Last summer we reported on Sebewaing, the community of 1,700 in the tip of the "thumb" in Michigan. At the time, Sebewaing Light and Water (SLW) was exploring the possibilities of deploying its own FTTH network. Like other small communities, Sebewaing could not get the service it needed from large corporate providers. We recently caught up with SLW's Superintendent, Melanie McCoy, to get an update.

The community released its RFP [PDF] and received responses from two bidders. McCoy tells us that in Michigan, such a low response rate allows the municipality to deploy its own network, so SLW decided to proceed.

The construction bid for the fiber backbone went to Earthcom, located in Lansing. Air Advantage successfully bid to supply bandwidth and the headend. Calix will provide the customer premise equipment that will offer data and voice services.

Sebewaing's network is 90% aerial and the final estimate is $1-2 million. The network will provide 1 gig capacity with the potential to expand to 10 gigs. Because the utility has its own poles and in-house expertise to handle labor, SLW is able to perform make-ready work themselves, lowering the final cost of the deployment. SLW will use an interdepartmental loan from its electric, water, and wireless utilities to fund the investment. According to McCoy, the RFP responses were both about $1 million higher than the final estimate.

In 2003, SLW began providing wireless Internet access to residents in Sebewaing so staff has experience as a broadband utility. They also installed a small fiber loop in the downtown area to serve businesses and municipal facilities. The old fiber loop will be retired because it has fewer strands and has been maxed out for some time.

The new fiber will replace connections between fifteen public facilities, including wells, public safety, and administration buildings. Each facility currently pays only $15-25 per month to be connected, saving thousands in yearly fees for leased lines from incumbents. Rates will not change, even though the new network will offer higher capacity.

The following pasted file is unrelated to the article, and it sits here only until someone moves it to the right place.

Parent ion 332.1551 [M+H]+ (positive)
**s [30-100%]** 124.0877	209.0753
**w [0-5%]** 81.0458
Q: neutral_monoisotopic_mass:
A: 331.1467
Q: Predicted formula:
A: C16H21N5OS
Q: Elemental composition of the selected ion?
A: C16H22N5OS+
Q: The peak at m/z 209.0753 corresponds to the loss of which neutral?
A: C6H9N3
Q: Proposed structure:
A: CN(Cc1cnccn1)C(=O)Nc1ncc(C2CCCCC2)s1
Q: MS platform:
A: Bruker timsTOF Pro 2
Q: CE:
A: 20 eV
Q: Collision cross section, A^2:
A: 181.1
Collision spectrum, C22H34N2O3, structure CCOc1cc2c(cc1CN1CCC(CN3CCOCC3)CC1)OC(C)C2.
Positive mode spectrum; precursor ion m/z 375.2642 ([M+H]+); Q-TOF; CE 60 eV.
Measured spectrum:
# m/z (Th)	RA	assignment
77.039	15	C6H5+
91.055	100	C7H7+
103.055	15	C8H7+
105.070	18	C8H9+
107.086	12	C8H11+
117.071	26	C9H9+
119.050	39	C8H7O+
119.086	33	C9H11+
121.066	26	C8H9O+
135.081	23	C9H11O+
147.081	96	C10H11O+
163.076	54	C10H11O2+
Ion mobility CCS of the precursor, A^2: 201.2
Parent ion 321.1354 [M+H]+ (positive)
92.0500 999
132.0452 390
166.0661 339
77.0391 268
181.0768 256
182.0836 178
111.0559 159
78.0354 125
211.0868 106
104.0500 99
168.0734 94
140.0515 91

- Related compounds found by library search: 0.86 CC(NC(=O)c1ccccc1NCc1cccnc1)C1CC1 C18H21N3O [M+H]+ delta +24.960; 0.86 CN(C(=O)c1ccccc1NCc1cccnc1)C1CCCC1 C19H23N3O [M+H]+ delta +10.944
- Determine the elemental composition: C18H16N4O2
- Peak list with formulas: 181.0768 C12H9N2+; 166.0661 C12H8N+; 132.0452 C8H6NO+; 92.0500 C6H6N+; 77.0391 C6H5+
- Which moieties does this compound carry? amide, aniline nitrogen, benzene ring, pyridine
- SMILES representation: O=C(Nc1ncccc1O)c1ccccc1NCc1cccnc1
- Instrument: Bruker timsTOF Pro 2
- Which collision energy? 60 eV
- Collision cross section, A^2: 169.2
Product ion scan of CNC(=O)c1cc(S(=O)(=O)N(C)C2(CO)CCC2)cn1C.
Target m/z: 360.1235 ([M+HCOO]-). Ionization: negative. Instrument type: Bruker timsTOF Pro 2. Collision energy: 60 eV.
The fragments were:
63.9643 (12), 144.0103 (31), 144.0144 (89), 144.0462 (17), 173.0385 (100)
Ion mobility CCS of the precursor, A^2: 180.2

Bandwidth is currently purchased as part of a consortium that includes the school district. The district...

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Posted March 26, 2014 by Lisa Gonzalez

The East Central Vermont Community Fiber-Optic Network (ECFiber) recently connected its 600th customer. The network continues to connect to additional homes and businesses, recently reaching Royalton. According to the Valley News, the network will extend to over 200 miles by the end of 2014, passing more than 2,000 homes and businesses.

The story notes that the Vermont Telecom Authority's Orange County Fiber Connector, a dark fiber project running through Orange and Windsor Counties, facilitated the expansion. From the article:

“In addition to offering us the possibility to connect more than 500 homes and businesses along the route, the (Orange County connector) will enable the interconnection of our remote hubs, allowing us to purchase more bandwidth and offer higher throughput to our subscribers,” said Stan Williams, chief financial officer and interim chief executive officer of ValleyNet, the Vermont nonprofit charged with operating ECFiber.

ECFiber sells tax-exempt promissory notes to local investors to fund the network. The coalition of communities that participate in the network now number 24. The Valley News also reports that the new CEO for ValleyNet will be Tom Lyons, formerly of Sovernet. Lyons replaces Tim Nulty, who recently retired.

Leslie Nulty, one of the network's champions, talked with Chris in episode 9 of the Community Broadband Bits podcast. She described the ECFiber model and shared the history of the network.

Posted January 23, 2014 by Lisa Gonzalez

The Logan Journal recently reported that the Russellville Electric Plant Board (EPB) now offers gigabit service to local businesses. The article notes that Net Index, an online tool to measure download and upload speeds, recognizes EPB as the first Gig city in Kentucky. To learn more about the community and its network, we talked with Robert White, General Manager of EPB.

The community of 7,000 is the county seat of south central's Logan County. Russellville is located in the center of several other larger communities: Nashville, Bowling Green, Hopkinsville, and Clarksville, Tennessee. Manufacturing has been a large part of the local economy for generations, but community leaders recognize the vulnerability of a narrow economic base. In order to encourage a versatile economy, Russellville invested in its telecommunications utility.